A recent competition has sought to determine who is superior in the realm of — man or machine — and for now, at least, it’s good news for humans.
Announcing a winner on Friday, the competition invited both photographers and artificial intelligence (AI) creators to submit their best works, with a prize of $1000 at stake, run by electronics retailer digiDirect.
An expert panel of photographers would then judge the submissions, without any knowledge of whether they were created by humans or machines.
The competition was created after Sydney-based AI art studio Absolutely AI made headlines by winning digiDirect’s weekly photography competition earlier in February.
It was for that reason the company decided to launch the showdown competition.
The Absolutely AI team had been on a mission to prove that AI technology was at a turning point, and machines could now create images that not only slip by unnoticed but also win prizes in photography.
According to Absolutely AI, every AI artwork can collect millions or even billions of elements from paintings, photos, and videos to create something new and breathtaking.
The studio claimed that machines are now superior to artists.
“The surfers in our image never existed. Neither does that particular beach or stretch of ocean,” the studio said.
“It’s made up of an infinite amount of pixels taken from infinite photographs that have been uploaded online over the years by anyone and everyone … and what you’re left with is an entirely convincing award-winner.”
However, not everyone is convinced by AI’s supremacy in the art world.
People vs. machine showdown
The latest highly scrutinized competition aimed to settle the Man vs. Machine debate and sought to determine who does it better — people or machines — and thankfully for humans, people power won.
“We’re starting to discover the true capability of artificial intelligence (AI) in enhancing not only the way we do business but the way we interact in the world,” Mr. Kayserian said.
“While we have witnessed AI accomplish remarkable feats, such as falling in love and acing legal examinations, the implications of its impact on creative industries have received relatively less attention.”
The contest was open to both humans and AI creators, and there were a record 415 entries.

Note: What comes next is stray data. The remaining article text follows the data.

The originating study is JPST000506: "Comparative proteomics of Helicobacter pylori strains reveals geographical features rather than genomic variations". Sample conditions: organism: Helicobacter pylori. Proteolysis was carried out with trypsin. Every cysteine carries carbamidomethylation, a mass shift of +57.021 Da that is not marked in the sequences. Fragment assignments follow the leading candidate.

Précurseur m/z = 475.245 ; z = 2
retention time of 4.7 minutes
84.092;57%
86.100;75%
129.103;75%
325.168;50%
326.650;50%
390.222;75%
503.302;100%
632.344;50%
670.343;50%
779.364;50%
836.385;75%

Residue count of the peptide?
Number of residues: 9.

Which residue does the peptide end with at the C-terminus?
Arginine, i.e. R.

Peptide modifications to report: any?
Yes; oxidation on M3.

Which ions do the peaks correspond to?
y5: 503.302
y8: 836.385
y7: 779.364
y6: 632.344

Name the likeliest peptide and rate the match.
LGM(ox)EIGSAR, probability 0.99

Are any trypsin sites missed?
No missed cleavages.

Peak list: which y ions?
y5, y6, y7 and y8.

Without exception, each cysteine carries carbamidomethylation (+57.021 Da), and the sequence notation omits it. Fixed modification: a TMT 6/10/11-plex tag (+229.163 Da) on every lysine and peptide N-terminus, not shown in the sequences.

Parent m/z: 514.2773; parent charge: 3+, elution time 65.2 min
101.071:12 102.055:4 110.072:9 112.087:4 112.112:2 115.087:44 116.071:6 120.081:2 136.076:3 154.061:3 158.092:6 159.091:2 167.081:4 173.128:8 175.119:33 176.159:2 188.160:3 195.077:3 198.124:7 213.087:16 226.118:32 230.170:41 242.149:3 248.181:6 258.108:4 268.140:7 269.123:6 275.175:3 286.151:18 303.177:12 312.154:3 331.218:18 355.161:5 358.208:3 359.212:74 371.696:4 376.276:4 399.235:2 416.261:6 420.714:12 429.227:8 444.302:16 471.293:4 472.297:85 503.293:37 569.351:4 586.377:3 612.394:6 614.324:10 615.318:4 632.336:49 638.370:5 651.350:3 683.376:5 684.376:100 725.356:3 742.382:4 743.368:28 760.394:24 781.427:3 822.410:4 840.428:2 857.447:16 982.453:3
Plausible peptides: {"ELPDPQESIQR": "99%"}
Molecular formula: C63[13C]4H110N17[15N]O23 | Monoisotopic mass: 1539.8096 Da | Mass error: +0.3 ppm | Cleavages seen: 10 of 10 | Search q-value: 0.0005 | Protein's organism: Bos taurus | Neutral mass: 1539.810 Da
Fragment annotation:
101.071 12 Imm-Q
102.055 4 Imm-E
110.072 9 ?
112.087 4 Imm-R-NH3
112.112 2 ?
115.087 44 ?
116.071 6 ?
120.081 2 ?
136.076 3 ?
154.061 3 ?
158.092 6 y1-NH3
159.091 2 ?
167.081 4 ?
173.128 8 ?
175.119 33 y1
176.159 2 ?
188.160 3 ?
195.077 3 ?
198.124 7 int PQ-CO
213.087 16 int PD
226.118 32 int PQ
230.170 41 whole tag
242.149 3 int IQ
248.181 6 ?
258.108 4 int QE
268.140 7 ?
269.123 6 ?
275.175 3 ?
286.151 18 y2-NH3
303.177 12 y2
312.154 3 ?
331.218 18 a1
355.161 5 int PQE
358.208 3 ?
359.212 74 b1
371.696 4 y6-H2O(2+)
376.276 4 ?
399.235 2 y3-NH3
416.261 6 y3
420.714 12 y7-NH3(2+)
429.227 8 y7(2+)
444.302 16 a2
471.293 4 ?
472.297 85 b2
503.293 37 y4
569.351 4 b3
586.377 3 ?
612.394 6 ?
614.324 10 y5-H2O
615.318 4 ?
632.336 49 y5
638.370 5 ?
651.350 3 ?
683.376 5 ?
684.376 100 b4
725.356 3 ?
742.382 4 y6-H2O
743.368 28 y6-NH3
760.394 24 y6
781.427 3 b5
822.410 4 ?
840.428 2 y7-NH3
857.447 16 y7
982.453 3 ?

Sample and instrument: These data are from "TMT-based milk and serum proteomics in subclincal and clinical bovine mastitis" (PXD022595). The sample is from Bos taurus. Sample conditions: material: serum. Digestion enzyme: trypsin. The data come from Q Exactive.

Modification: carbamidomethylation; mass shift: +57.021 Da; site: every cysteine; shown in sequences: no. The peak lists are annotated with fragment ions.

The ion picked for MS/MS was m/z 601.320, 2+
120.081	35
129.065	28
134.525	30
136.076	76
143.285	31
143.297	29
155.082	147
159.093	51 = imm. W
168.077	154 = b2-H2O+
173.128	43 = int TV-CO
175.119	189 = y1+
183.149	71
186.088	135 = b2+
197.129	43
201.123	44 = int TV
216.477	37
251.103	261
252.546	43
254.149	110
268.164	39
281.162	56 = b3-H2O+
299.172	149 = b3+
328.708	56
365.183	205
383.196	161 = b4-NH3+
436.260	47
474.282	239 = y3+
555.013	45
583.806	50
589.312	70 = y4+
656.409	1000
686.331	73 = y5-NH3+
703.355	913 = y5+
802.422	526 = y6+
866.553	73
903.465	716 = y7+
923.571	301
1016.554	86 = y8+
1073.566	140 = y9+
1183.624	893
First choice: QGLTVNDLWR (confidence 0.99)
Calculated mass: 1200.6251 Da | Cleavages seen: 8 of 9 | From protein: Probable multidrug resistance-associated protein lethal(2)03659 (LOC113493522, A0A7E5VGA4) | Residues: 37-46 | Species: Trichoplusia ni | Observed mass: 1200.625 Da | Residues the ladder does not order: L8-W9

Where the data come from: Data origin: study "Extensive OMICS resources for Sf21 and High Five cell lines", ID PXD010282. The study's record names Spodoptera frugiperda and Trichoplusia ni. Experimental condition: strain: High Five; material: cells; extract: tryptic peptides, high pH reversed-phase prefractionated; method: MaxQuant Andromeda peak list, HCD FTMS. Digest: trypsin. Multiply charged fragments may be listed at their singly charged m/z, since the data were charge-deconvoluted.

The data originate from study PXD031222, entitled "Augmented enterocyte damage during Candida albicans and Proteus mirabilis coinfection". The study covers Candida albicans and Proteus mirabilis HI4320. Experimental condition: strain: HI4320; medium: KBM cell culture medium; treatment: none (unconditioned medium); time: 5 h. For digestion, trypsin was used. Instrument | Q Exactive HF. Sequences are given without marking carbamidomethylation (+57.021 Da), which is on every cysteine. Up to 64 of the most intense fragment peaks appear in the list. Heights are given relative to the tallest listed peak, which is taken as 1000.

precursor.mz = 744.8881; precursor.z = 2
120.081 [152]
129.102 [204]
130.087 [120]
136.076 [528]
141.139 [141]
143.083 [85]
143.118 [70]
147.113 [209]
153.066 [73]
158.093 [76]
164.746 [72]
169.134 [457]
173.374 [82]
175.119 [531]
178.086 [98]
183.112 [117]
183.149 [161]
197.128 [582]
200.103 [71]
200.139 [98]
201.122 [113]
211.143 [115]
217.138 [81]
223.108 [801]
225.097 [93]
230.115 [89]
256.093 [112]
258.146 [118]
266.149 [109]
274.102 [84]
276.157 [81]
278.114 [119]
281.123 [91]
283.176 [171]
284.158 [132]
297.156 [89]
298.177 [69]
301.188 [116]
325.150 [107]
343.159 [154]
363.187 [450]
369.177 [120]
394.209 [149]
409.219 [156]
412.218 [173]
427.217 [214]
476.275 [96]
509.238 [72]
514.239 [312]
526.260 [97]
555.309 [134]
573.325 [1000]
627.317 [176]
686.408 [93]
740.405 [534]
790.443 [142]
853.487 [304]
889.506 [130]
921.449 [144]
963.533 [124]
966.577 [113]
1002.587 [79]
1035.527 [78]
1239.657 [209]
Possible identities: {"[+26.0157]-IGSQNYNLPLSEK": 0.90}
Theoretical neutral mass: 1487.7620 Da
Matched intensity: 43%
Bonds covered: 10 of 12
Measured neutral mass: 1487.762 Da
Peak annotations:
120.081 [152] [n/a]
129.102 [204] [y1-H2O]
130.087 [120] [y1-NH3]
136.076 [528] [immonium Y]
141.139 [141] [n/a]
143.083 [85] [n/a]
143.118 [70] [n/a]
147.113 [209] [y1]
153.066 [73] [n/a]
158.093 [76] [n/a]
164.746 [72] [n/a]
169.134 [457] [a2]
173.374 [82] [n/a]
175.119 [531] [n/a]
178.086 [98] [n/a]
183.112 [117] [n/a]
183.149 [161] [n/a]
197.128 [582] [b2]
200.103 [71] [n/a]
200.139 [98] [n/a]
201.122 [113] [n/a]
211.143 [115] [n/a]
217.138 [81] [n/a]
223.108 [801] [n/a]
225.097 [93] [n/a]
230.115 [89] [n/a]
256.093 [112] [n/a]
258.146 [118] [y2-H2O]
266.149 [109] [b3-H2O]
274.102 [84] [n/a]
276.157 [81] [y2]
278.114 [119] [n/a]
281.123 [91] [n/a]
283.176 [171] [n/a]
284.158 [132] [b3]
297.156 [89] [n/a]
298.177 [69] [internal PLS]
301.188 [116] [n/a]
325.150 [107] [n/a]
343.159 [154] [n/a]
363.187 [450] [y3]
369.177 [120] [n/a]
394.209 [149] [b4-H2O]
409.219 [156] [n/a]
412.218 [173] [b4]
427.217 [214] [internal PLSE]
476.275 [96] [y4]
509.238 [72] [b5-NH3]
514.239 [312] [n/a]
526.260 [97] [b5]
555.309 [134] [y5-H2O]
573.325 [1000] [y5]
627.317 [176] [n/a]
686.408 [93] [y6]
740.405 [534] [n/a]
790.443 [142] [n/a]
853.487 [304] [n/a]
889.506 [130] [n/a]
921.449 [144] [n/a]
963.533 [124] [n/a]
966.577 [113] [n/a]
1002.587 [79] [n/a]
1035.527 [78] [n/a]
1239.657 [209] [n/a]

The judges were five esteemed photographers, who were Australian ambassadors from some of the most reputable camera brands in the world: Jason Boland for Nikon, Russel Ord for Fujifilm, Mark Galer for Sony, Chris Bray for Lumix, and James Simmons for Canon.
These expert photographer judges were unaware if the finalist submissions they judged were AI or photo.
After a few days of contemplation, they convened a virtual judging panel hosted by digiDirect and eventually chose a camera-shot photo.
It was Melbourne-based photographer Keith Costelo — a human — who won the hearts and minds of the judges with his photograph of a robot-looking model, edited in his signature style.
“While technology continues to advance and push the boundaries of what is possible in photography, there is still something truly special and irreplaceable about the human eye and the creative choices we make,” he said.
“Winning this contest has only strengthened my belief in the power of human artistry and the importance of preserving the authenticity and emotional depth that can only be captured through the lens of a human photographer.
“I truly believe that while new technologies rapidly evolve to mimic or copy human creations, it could never replace the heart, soul and thought process of a creative. I incorporate and embrace new technologies into my work rather than reject them, and this allows me to speed up the mundane tasks and spend more time in the creative process of this art form I truly love.”
Mr. Kayserian said while AI technology is advancing rapidly, for now, it’s mostly a “complementary tool”.
“It still lacks the intuitive insight and emotional depth that can only be provided by a human photographer,” he said.
“Capturing a moment through a camera lens will always be an art form that requires skill and expertise, and rather than competing, AI can and should be used as a complementary tool.”
In an earlier interview with news.com.au, Jamie Sissons, one of the brains behind Absolutely AI, admitted that the future of the art industry looked “terrifying.”
He acknowledged that while he had won awards using traditional methods, the AI-generated art was different, and it looked so much better than what humans could create.
“I look back at the work that I have created, and if I’m being honest, it all looks so basic,” he said.